IRISH people have been scrabbling north of the border in their thousands in response to the Government's decision to delay the reopening of pubs.
Indoor dining was scheduled to return on July 5, but on Tuesday, Taoiseach Micheál Martin announced that the date would be pushed back due to a rise in Delta variant cases across the country.
The Government also proposed a controversial new plan to restrict indoor dining areas to fully vaccinated individuals only, and for pubs and restaurants to use a 'vaccine passport' system in order to ensure this rule is followed.
Fed up by the news, Irish citizens hurried across the border in droves to grab a few drinks indoors for the first time in over half a year.
According to the Irish Sun, some hotels in Belfast claim that 90% of their customers are from the Republic, and more holidaymakers are expected to arrive over the weekend.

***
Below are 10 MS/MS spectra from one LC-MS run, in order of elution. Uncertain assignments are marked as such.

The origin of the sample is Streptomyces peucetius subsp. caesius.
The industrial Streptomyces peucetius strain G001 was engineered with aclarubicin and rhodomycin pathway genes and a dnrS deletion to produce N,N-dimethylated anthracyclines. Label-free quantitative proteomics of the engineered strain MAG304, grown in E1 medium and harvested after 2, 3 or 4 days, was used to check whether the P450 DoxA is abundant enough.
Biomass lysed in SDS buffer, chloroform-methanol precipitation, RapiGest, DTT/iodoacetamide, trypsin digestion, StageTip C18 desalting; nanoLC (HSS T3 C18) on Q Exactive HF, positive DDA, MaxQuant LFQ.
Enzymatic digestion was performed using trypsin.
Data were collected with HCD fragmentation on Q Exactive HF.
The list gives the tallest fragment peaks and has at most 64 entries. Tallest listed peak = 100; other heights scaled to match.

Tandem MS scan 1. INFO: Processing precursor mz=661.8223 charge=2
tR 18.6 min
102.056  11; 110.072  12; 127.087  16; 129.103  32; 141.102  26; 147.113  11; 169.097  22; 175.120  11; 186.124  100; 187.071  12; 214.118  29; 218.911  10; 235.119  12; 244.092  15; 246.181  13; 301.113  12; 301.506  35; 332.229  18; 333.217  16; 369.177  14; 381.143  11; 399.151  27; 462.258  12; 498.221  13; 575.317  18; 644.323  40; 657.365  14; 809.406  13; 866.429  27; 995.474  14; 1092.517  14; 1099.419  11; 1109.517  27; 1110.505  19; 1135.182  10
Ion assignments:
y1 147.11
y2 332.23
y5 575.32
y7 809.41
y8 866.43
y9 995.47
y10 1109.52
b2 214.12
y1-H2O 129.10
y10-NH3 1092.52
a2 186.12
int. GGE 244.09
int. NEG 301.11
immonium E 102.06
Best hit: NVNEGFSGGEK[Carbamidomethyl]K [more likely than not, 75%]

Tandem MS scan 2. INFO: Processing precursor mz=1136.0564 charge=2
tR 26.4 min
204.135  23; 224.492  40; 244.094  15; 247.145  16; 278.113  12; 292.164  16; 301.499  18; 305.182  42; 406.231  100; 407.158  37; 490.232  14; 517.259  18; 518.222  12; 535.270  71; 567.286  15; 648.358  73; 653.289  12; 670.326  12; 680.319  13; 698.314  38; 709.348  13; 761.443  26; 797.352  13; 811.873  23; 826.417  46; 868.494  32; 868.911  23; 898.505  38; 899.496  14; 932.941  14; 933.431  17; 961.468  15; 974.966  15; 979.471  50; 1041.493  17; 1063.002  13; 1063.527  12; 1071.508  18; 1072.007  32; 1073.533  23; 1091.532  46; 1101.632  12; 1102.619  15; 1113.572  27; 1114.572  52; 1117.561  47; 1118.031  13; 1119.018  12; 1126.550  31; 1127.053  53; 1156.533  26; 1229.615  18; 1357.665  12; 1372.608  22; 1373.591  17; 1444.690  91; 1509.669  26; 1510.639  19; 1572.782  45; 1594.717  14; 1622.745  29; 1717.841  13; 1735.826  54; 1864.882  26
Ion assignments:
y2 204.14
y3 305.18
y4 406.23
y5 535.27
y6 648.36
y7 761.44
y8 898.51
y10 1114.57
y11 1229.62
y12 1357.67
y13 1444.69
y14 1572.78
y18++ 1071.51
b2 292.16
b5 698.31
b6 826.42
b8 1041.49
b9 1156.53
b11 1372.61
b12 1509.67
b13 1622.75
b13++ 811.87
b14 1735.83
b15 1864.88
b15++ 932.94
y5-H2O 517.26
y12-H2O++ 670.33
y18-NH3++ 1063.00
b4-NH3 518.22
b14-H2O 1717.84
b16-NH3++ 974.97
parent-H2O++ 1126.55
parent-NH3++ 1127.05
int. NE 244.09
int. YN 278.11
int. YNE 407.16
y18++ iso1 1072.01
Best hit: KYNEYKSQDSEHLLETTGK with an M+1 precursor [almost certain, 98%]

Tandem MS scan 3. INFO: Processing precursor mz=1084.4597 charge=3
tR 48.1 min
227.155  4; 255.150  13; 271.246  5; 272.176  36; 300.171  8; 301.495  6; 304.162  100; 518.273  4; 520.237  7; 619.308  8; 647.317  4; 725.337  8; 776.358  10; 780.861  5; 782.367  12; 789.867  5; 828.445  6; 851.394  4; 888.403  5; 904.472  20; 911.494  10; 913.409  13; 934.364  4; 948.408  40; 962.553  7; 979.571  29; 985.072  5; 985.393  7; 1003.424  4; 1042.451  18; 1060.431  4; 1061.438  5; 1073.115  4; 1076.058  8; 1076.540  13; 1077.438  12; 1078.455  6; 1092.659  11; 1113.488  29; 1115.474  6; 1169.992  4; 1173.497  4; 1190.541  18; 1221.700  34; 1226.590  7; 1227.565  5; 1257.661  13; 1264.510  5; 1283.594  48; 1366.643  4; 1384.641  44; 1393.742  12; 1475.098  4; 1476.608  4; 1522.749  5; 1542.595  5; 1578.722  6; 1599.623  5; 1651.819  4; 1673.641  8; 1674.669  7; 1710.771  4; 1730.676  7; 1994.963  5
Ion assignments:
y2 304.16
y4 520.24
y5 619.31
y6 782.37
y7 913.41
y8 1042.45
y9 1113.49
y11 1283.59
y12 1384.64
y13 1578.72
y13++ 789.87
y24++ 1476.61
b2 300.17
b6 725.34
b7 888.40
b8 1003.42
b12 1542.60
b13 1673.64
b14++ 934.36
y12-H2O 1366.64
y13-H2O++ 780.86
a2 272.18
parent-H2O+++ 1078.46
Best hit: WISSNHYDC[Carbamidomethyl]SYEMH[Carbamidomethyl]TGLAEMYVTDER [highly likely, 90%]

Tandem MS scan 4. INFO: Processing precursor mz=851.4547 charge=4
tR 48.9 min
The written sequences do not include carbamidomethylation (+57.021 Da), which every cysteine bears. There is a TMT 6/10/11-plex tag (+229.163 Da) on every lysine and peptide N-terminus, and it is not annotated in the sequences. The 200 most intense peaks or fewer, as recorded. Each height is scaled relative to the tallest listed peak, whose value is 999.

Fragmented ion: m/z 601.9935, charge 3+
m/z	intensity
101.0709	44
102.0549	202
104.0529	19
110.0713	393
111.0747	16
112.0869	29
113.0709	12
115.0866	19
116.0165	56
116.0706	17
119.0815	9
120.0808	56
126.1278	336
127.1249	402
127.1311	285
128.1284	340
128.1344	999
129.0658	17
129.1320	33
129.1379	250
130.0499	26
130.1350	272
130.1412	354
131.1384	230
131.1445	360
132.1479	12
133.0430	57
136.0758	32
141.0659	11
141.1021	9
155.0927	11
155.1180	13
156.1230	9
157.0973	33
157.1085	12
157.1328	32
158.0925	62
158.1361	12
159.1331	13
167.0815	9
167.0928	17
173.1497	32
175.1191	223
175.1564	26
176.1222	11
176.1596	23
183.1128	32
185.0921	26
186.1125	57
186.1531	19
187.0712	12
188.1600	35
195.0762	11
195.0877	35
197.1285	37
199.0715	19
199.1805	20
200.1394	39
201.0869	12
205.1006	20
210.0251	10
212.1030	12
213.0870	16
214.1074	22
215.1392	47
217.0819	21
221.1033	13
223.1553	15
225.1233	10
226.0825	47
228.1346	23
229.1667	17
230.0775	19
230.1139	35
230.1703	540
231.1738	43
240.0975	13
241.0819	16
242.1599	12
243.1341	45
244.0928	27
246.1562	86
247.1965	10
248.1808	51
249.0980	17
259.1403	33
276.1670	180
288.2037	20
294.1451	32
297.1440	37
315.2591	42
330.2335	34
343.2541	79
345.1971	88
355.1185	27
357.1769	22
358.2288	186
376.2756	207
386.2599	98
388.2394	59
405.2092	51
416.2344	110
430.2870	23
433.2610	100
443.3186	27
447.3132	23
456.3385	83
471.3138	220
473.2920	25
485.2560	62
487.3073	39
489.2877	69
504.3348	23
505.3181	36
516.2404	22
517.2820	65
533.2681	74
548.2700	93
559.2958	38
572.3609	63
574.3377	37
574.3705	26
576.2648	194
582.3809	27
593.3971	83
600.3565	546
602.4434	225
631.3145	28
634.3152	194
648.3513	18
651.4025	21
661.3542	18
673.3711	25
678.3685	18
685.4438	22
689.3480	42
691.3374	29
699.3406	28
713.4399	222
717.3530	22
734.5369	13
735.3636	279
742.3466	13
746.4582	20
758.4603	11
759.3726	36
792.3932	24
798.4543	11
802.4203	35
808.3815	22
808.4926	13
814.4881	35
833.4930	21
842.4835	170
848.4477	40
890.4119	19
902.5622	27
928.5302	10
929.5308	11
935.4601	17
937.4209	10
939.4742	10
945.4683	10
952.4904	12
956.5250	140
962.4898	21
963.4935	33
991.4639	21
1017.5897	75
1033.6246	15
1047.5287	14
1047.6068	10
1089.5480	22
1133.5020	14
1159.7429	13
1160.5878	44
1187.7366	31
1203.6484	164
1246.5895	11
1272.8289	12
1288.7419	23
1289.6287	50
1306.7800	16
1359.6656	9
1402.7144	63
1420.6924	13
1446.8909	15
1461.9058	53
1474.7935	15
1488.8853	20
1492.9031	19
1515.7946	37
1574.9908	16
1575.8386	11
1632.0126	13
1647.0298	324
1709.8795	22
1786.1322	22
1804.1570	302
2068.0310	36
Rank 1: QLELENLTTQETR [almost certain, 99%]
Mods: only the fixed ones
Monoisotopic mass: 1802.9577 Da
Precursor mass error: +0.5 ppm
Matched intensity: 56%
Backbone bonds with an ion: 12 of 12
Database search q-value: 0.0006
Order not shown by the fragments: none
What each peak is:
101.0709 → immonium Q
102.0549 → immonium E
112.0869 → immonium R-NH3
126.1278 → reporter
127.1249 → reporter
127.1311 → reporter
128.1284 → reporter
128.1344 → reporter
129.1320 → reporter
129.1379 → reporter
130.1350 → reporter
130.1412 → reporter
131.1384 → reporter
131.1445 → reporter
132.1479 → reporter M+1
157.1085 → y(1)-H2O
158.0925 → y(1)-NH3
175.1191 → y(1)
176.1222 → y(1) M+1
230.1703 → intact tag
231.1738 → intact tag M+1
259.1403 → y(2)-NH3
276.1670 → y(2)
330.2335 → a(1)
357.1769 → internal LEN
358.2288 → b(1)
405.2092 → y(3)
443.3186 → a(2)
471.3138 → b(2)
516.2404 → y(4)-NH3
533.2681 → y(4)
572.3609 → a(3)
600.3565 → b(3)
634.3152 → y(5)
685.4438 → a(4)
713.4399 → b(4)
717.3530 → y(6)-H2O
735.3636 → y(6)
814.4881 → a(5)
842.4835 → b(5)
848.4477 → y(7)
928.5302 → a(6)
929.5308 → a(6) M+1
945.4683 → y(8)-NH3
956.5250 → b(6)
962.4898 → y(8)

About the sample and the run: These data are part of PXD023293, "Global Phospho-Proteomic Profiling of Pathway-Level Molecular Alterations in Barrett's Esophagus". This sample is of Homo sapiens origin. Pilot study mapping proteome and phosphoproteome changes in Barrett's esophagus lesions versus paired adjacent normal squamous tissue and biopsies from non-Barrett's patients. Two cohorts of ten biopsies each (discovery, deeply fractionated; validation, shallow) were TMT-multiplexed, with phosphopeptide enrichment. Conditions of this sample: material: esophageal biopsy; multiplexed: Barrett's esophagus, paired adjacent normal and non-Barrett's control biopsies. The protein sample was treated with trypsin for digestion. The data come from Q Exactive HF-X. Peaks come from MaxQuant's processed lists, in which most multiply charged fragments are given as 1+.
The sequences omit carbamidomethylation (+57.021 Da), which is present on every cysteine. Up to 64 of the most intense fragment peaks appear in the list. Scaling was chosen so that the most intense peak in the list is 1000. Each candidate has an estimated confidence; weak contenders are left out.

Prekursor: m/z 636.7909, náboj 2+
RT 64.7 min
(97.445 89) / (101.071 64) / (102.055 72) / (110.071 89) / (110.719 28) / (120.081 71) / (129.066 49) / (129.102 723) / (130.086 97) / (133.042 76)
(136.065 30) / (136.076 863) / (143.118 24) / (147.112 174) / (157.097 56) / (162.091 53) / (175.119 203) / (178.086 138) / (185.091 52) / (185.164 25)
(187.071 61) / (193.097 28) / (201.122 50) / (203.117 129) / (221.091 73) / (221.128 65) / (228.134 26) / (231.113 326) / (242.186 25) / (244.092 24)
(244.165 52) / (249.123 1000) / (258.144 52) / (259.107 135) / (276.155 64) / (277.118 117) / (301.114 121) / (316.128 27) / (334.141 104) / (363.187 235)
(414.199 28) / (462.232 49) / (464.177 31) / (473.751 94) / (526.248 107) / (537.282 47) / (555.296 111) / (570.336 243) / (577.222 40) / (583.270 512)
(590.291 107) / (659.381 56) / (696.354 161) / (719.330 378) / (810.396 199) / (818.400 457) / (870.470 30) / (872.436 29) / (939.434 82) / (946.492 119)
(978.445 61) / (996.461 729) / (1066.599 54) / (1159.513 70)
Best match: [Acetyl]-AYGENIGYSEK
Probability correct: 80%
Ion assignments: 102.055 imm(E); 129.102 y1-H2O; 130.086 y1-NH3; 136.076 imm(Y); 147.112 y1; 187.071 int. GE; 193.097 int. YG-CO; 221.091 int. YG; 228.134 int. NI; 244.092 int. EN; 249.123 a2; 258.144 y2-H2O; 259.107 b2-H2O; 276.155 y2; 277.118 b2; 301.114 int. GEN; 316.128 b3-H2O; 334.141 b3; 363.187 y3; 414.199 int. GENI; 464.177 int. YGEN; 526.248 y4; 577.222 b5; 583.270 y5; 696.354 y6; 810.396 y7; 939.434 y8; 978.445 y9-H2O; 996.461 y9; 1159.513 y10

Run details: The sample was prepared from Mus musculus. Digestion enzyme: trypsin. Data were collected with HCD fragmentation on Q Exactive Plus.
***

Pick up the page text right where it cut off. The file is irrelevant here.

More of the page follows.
NPHET have warned that case numbers will likely rise in both Northern Ireland as well as the Republic as mixing intensifies in pubs.
Despite the negative public reaction to the announcement, both the Taoiseach and Ireland's chief medical officer Dr Tony Holohan defended the decision to delay reopening, as well as the proposal to use a 'vaccine pass' system once indoor dining returns, which some have labelled 'discriminatory'.
Martin stressed that the new rules are designed to protect people, rather than divide them, while Dr Holohan claimed that without a vaccine pass system, NPHET would recommend government keep pubs shut until October.